While you are deeply focused on your own experience — and on your relationship with your kids — your children might not be paying much attention to you. Instead, they’re paying attention to their peers.
Believe it or not, the conventional wisdom about how parents influence child development may be surprisingly deeply flawed. In her bestselling book, The Nurture Assumption, sociologist and anthropologist Judith Rich Harris argues that the common assumption that “parents matter most” is misguided. Instead, genetics matters, as do peers.
Per Harris, your kids’ friends shape your children in profound ways. When you look at the actual evidence and data, this curious argument starts to make a lot of sense. Harris cites, as an example, that we learn language through our peers. A child may start out speaking the same language (with the same accent) as his parents. But when he goes to school — especially if he starts at a young age — he will mimic his peers and speak just like they do, even if his parents speak with a heavy accent or don’t even speak the language of the country.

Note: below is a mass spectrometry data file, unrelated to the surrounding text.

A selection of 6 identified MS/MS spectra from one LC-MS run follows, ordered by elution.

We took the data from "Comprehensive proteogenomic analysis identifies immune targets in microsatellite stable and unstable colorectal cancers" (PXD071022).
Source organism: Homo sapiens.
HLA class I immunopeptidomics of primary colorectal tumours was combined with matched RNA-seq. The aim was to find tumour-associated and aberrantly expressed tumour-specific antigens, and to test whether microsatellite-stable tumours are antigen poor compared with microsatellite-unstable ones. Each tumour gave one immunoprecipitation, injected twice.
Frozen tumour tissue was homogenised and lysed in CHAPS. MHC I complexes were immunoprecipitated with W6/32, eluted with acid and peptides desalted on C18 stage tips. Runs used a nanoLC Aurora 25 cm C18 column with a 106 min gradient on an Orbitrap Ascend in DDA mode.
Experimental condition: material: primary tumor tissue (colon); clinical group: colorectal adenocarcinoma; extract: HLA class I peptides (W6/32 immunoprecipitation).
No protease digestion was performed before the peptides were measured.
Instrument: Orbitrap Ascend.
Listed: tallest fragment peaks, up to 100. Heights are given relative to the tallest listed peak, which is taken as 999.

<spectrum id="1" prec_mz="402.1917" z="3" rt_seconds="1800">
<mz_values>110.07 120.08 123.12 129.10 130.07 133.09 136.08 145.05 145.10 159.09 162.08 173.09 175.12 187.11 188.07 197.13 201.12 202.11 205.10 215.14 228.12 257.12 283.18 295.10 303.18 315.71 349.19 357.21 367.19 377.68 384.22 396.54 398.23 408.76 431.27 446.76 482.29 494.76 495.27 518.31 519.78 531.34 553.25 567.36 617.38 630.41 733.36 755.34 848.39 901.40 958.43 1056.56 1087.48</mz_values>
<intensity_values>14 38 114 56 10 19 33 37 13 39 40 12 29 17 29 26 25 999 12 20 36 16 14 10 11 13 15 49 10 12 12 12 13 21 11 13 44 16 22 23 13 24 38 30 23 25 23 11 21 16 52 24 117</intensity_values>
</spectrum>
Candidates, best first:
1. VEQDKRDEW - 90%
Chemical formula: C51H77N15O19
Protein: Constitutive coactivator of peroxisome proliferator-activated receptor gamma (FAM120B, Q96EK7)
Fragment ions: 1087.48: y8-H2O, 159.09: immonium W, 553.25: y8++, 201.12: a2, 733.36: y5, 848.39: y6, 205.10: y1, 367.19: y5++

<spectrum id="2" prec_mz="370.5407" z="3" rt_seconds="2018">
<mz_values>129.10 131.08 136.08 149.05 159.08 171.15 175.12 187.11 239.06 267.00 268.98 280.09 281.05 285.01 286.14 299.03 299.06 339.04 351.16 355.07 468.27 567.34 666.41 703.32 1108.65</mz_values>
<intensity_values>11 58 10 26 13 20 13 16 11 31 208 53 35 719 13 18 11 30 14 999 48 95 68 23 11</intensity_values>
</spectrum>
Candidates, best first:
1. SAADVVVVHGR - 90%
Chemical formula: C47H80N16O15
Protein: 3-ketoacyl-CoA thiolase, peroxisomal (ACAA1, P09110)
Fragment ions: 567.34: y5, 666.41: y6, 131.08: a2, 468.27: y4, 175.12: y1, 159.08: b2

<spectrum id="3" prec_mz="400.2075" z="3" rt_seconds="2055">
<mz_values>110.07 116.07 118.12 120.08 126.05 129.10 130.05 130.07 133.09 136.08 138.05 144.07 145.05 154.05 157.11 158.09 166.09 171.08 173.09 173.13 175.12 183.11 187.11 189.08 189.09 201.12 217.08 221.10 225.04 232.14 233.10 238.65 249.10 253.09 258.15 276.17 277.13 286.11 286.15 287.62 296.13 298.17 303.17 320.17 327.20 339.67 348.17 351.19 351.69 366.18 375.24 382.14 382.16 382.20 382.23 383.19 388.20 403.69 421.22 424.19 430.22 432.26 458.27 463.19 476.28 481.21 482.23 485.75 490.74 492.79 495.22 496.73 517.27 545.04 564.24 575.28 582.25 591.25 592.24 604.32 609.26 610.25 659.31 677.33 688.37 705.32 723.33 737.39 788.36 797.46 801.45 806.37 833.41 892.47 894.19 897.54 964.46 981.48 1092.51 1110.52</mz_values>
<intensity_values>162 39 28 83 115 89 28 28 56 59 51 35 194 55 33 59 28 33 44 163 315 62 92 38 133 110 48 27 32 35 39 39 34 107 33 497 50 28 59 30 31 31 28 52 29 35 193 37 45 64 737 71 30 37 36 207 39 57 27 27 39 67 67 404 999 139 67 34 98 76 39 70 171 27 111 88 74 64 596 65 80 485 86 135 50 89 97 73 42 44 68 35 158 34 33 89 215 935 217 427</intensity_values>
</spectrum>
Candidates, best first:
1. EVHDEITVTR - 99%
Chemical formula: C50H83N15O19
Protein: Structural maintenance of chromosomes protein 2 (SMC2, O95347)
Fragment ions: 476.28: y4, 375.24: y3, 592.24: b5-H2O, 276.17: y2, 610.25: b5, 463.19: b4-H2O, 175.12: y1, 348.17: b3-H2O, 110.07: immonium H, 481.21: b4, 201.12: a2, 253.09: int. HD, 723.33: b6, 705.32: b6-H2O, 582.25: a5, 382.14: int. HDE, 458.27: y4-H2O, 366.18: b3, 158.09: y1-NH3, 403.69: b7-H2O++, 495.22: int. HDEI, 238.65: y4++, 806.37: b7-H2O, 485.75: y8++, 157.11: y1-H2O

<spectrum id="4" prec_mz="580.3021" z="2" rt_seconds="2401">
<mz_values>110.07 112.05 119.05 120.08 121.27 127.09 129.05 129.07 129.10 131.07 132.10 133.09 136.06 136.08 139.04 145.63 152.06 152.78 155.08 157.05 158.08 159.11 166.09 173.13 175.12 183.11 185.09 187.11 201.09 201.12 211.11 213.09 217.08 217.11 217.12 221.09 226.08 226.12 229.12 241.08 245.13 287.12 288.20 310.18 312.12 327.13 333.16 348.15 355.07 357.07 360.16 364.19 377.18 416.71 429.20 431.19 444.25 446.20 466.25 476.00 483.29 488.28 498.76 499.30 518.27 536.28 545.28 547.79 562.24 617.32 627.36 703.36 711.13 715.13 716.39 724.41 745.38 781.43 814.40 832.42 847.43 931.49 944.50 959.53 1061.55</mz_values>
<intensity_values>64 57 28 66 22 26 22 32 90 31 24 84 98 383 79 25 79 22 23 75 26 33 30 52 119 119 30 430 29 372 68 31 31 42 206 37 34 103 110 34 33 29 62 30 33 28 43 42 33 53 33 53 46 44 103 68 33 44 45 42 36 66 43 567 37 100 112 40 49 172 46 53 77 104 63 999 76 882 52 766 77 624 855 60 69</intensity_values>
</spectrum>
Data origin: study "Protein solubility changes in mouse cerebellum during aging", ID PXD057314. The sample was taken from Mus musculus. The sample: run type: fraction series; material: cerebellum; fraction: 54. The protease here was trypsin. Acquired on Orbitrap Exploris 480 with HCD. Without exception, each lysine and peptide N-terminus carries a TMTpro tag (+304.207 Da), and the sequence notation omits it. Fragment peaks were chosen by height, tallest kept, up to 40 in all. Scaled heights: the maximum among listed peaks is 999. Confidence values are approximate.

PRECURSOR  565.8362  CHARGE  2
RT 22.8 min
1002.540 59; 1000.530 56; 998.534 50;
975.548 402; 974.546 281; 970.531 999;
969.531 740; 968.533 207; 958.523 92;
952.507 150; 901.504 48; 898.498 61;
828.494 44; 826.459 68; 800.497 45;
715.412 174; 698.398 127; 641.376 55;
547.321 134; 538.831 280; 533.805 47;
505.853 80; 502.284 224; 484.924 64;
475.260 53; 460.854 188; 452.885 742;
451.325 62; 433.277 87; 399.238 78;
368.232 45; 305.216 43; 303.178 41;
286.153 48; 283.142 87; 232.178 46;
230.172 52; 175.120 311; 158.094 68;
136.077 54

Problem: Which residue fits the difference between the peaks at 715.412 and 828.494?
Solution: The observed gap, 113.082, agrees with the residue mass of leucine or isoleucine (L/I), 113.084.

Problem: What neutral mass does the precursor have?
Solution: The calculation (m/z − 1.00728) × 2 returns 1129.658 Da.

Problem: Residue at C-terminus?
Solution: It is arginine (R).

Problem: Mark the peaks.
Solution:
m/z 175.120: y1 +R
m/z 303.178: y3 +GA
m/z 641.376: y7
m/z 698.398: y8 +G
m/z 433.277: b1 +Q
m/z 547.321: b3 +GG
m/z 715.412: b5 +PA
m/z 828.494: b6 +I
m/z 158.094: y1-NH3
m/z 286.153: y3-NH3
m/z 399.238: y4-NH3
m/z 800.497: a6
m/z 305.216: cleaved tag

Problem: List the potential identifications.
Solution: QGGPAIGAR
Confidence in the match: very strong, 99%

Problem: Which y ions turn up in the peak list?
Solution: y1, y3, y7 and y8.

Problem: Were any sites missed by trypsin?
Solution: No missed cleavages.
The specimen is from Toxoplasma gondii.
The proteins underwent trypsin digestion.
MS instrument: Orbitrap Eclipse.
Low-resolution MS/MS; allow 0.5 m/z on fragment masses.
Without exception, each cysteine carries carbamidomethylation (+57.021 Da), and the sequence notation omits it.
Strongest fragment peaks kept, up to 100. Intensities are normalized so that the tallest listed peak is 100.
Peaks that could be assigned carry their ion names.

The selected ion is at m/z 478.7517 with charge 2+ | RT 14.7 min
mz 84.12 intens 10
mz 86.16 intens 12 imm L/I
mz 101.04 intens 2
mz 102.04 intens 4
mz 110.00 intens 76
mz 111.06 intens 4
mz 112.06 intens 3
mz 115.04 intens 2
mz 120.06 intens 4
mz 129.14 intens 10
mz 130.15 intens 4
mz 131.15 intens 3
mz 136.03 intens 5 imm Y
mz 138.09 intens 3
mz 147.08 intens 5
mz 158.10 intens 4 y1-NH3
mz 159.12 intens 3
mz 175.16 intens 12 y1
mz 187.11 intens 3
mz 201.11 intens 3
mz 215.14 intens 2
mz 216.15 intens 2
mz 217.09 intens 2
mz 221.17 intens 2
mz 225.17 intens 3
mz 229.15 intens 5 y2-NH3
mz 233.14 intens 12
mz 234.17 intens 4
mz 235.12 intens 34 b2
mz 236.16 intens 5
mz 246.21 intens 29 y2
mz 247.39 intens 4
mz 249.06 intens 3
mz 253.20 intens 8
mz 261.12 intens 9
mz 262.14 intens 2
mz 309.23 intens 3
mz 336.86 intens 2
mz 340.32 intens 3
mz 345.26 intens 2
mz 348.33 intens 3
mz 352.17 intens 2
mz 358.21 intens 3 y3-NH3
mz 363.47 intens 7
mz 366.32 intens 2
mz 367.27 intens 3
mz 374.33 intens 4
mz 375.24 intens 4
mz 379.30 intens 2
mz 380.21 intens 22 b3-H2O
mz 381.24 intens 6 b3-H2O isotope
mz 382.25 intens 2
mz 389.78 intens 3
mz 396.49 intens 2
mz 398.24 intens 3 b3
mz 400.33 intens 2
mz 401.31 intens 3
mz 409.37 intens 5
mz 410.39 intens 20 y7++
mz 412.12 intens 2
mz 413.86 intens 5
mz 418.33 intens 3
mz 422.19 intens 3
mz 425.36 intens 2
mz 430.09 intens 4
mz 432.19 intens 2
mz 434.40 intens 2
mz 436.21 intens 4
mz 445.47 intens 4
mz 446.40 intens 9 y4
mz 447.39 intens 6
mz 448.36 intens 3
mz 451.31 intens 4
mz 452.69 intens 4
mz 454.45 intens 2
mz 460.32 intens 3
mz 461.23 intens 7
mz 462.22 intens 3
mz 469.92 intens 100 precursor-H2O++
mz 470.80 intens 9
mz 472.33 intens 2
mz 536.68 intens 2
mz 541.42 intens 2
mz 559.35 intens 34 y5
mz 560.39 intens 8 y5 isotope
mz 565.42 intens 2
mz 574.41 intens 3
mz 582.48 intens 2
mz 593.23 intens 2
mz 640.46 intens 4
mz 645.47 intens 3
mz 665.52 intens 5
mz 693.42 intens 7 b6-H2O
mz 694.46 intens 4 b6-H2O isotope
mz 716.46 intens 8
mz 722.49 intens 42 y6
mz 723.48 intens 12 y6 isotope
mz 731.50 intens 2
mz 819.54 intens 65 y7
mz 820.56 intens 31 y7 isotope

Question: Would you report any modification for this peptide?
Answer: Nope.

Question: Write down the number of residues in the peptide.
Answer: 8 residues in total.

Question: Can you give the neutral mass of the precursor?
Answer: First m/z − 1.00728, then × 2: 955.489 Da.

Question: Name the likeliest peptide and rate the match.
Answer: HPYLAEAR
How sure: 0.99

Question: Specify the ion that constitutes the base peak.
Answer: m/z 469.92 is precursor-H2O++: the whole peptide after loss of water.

Harris suggests that peers influence not only language development but also personality development. These influences can follow kids as they grow up and leave permanent marks. A new study, for instance, shows that kids who are bullied when they are young tend to be more depressed and to live shorter lives.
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